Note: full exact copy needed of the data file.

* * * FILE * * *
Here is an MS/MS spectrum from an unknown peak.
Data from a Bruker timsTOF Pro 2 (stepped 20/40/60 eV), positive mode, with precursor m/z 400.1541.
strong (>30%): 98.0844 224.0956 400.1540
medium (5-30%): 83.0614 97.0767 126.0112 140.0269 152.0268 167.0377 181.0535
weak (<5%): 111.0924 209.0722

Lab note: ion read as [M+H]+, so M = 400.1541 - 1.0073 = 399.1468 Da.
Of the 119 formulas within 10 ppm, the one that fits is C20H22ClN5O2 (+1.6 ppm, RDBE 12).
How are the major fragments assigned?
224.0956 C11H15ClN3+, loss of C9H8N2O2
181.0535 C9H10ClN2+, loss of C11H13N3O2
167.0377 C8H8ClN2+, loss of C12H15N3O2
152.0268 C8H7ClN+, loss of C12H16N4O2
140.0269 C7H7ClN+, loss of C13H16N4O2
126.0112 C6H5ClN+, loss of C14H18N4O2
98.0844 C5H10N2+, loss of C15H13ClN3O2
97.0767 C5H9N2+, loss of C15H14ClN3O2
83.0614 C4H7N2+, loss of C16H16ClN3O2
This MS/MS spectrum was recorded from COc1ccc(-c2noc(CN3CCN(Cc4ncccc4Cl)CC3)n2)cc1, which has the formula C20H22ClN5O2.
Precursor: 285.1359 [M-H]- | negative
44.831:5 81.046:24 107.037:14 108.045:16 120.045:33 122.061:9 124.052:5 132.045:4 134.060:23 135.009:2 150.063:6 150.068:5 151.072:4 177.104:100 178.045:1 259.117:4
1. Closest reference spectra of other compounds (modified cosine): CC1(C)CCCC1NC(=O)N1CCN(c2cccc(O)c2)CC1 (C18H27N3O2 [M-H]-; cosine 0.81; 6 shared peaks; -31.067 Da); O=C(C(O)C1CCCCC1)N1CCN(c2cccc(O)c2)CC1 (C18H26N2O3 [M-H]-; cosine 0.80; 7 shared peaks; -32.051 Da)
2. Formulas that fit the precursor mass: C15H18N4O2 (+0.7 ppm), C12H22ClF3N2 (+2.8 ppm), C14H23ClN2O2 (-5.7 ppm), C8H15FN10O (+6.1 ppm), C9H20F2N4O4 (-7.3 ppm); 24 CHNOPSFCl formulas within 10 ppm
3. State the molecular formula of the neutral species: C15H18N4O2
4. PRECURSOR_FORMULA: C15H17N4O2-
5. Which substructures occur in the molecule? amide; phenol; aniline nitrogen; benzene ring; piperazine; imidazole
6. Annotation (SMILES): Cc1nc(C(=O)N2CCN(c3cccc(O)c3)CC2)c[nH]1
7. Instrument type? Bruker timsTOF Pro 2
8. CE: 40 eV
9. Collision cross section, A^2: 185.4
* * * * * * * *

Here is an MS/MS spectrum from an unknown peak.
Data from a Bruker timsTOF Pro 2 (stepped 20/40/60 eV), positive mode, with precursor m/z 400.1541.
strong (>30%): 98.0844 224.0956 400.1540
medium (5-30%): 83.0614 97.0767 126.0112 140.0269 152.0268 167.0377 181.0535
weak (<5%): 111.0924 209.0722

Lab note: ion read as [M+H]+, so M = 400.1541 - 1.0073 = 399.1468 Da.
Of the 119 formulas within 10 ppm, the one that fits is C20H22ClN5O2 (+1.6 ppm, RDBE 12).
How are the major fragments assigned?
224.0956 C11H15ClN3+, loss of C9H8N2O2
181.0535 C9H10ClN2+, loss of C11H13N3O2
167.0377 C8H8ClN2+, loss of C12H15N3O2
152.0268 C8H7ClN+, loss of C12H16N4O2
140.0269 C7H7ClN+, loss of C13H16N4O2
126.0112 C6H5ClN+, loss of C14H18N4O2
98.0844 C5H10N2+, loss of C15H13ClN3O2
97.0767 C5H9N2+, loss of C15H14ClN3O2
83.0614 C4H7N2+, loss of C16H16ClN3O2
This MS/MS spectrum was recorded from COc1ccc(-c2noc(CN3CCN(Cc4ncccc4Cl)CC3)n2)cc1, which has the formula C20H22ClN5O2.
Precursor: 285.1359 [M-H]- | negative
44.831:5 81.046:24 107.037:14 108.045:16 120.045:33 122.061:9 124.052:5 132.045:4 134.060:23 135.009:2 150.063:6 150.068:5 151.072:4 177.104:100 178.045:1 259.117:4
1. Closest reference spectra of other compounds (modified cosine): CC1(C)CCCC1NC(=O)N1CCN(c2cccc(O)c2)CC1 (C18H27N3O2 [M-H]-; cosine 0.81; 6 shared peaks; -31.067 Da); O=C(C(O)C1CCCCC1)N1CCN(c2cccc(O)c2)CC1 (C18H26N2O3 [M-H]-; cosine 0.80; 7 shared peaks; -32.051 Da)
2. Formulas that fit the precursor mass: C15H18N4O2 (+0.7 ppm), C12H22ClF3N2 (+2.8 ppm), C14H23ClN2O2 (-5.7 ppm), C8H15FN10O (+6.1 ppm), C9H20F2N4O4 (-7.3 ppm); 24 CHNOPSFCl formulas within 10 ppm
3. State the molecular formula of the neutral species: C15H18N4O2
4. PRECURSOR_FORMULA: C15H17N4O2-
5. Which substructures occur in the molecule? amide; phenol; aniline nitrogen; benzene ring; piperazine; imidazole
6. Annotation (SMILES): Cc1nc(C(=O)N2CCN(c3cccc(O)c3)CC2)c[nH]1
7. Instrument type? Bruker timsTOF Pro 2
8. CE: 40 eV
9. Collision cross section, A^2: 185.4